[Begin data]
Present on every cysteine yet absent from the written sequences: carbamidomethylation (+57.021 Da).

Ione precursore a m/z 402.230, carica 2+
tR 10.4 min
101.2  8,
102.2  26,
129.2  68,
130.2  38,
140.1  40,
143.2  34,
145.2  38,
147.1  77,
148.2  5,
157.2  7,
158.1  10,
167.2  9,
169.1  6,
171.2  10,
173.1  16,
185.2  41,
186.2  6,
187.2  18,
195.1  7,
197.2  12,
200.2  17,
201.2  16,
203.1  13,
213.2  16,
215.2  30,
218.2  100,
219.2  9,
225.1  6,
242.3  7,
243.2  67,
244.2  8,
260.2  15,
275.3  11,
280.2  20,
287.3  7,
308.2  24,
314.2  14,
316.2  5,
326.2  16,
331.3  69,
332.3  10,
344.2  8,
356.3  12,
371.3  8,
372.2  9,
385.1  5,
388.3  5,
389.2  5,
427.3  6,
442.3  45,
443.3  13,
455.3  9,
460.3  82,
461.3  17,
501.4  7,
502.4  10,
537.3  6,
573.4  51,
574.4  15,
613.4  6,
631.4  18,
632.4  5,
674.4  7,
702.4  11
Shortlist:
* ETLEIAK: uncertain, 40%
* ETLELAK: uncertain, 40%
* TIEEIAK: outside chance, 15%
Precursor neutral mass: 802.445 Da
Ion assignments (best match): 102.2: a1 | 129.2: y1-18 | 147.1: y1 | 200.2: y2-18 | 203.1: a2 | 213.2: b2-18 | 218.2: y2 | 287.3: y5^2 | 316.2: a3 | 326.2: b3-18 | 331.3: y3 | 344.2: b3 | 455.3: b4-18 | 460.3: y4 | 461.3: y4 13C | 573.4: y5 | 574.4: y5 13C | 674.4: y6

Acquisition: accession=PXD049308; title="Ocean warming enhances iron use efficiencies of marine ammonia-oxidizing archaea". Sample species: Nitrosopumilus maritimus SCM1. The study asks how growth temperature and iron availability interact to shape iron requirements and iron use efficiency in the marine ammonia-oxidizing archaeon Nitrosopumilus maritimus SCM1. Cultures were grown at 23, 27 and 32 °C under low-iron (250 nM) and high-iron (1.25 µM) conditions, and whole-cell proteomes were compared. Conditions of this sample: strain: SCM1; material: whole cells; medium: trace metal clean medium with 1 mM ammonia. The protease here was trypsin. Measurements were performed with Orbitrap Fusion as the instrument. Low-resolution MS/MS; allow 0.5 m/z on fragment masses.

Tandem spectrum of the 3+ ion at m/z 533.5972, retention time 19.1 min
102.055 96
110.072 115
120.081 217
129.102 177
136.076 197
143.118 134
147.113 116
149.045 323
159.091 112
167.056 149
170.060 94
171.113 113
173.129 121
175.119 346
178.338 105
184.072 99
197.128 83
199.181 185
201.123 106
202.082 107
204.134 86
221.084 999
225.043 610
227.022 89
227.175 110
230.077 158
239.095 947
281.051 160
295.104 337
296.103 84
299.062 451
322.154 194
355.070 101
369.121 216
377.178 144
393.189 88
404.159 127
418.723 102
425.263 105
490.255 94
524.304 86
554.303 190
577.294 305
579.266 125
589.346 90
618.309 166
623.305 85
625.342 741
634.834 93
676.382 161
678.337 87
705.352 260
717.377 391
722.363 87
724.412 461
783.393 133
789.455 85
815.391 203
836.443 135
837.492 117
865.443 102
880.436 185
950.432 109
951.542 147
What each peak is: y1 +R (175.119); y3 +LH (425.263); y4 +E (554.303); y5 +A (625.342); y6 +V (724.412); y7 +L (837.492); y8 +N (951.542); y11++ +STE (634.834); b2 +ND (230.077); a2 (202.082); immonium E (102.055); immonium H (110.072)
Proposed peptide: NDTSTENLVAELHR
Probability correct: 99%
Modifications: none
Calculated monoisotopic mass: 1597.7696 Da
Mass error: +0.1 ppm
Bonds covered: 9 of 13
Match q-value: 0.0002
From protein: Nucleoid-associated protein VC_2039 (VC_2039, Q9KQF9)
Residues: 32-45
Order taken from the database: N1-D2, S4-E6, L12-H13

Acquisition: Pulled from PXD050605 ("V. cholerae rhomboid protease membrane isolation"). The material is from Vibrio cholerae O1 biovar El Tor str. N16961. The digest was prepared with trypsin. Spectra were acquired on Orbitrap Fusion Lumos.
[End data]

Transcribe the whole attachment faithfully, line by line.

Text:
Present on every cysteine yet absent from the written sequences: carbamidomethylation (+57.021 Da).

Ione precursore a m/z 402.230, carica 2+
tR 10.4 min
101.2  8,
102.2  26,
129.2  68,
130.2  38,
140.1  40,
143.2  34,
145.2  38,
147.1  77,
148.2  5,
157.2  7,
158.1  10,
167.2  9,
169.1  6,
171.2  10,
173.1  16,
185.2  41,
186.2  6,
187.2  18,
195.1  7,
197.2  12,
200.2  17,
201.2  16,
203.1  13,
213.2  16,
215.2  30,
218.2  100,
219.2  9,
225.1  6,
242.3  7,
243.2  67,
244.2  8,
260.2  15,
275.3  11,
280.2  20,
287.3  7,
308.2  24,
314.2  14,
316.2  5,
326.2  16,
331.3  69,
332.3  10,
344.2  8,
356.3  12,
371.3  8,
372.2  9,
385.1  5,
388.3  5,
389.2  5,
427.3  6,
442.3  45,
443.3  13,
455.3  9,
460.3  82,
461.3  17,
501.4  7,
502.4  10,
537.3  6,
573.4  51,
574.4  15,
613.4  6,
631.4  18,
632.4  5,
674.4  7,
702.4  11
Shortlist:
* ETLEIAK: uncertain, 40%
* ETLELAK: uncertain, 40%
* TIEEIAK: outside chance, 15%
Precursor neutral mass: 802.445 Da
Ion assignments (best match): 102.2: a1 | 129.2: y1-18 | 147.1: y1 | 200.2: y2-18 | 203.1: a2 | 213.2: b2-18 | 218.2: y2 | 287.3: y5^2 | 316.2: a3 | 326.2: b3-18 | 331.3: y3 | 344.2: b3 | 455.3: b4-18 | 460.3: y4 | 461.3: y4 13C | 573.4: y5 | 574.4: y5 13C | 674.4: y6

Acquisition: accession=PXD049308; title="Ocean warming enhances iron use efficiencies of marine ammonia-oxidizing archaea". Sample species: Nitrosopumilus maritimus SCM1. The study asks how growth temperature and iron availability interact to shape iron requirements and iron use efficiency in the marine ammonia-oxidizing archaeon Nitrosopumilus maritimus SCM1. Cultures were grown at 23, 27 and 32 °C under low-iron (250 nM) and high-iron (1.25 µM) conditions, and whole-cell proteomes were compared. Conditions of this sample: strain: SCM1; material: whole cells; medium: trace metal clean medium with 1 mM ammonia. The protease here was trypsin. Measurements were performed with Orbitrap Fusion as the instrument. Low-resolution MS/MS; allow 0.5 m/z on fragment masses.

Tandem spectrum of the 3+ ion at m/z 533.5972, retention time 19.1 min
102.055 96
110.072 115
120.081 217
129.102 177
136.076 197
143.118 134
147.113 116
149.045 323
159.091 112
167.056 149
170.060 94
171.113 113
173.129 121
175.119 346
178.338 105
184.072 99
197.128 83
199.181 185
201.123 106
202.082 107
204.134 86
221.084 999
225.043 610
227.022 89
227.175 110
230.077 158
239.095 947
281.051 160
295.104 337
296.103 84
299.062 451
322.154 194
355.070 101
369.121 216
377.178 144
393.189 88
404.159 127
418.723 102
425.263 105
490.255 94
524.304 86
554.303 190
577.294 305
579.266 125
589.346 90
618.309 166
623.305 85
625.342 741
634.834 93
676.382 161
678.337 87
705.352 260
717.377 391
722.363 87
724.412 461
783.393 133
789.455 85
815.391 203
836.443 135
837.492 117
865.443 102
880.436 185
950.432 109
951.542 147
What each peak is: y1 +R (175.119); y3 +LH (425.263); y4 +E (554.303); y5 +A (625.342); y6 +V (724.412); y7 +L (837.492); y8 +N (951.542); y11++ +STE (634.834); b2 +ND (230.077); a2 (202.082); immonium E (102.055); immonium H (110.072)
Proposed peptide: NDTSTENLVAELHR
Probability correct: 99%
Modifications: none
Calculated monoisotopic mass: 1597.7696 Da
Mass error: +0.1 ppm
Bonds covered: 9 of 13
Match q-value: 0.0002
From protein: Nucleoid-associated protein VC_2039 (VC_2039, Q9KQF9)
Residues: 32-45
Order taken from the database: N1-D2, S4-E6, L12-H13

Acquisition: Pulled from PXD050605 ("V. cholerae rhomboid protease membrane isolation"). The material is from Vibrio cholerae O1 biovar El Tor str. N16961. The digest was prepared with trypsin. Spectra were acquired on Orbitrap Fusion Lumos.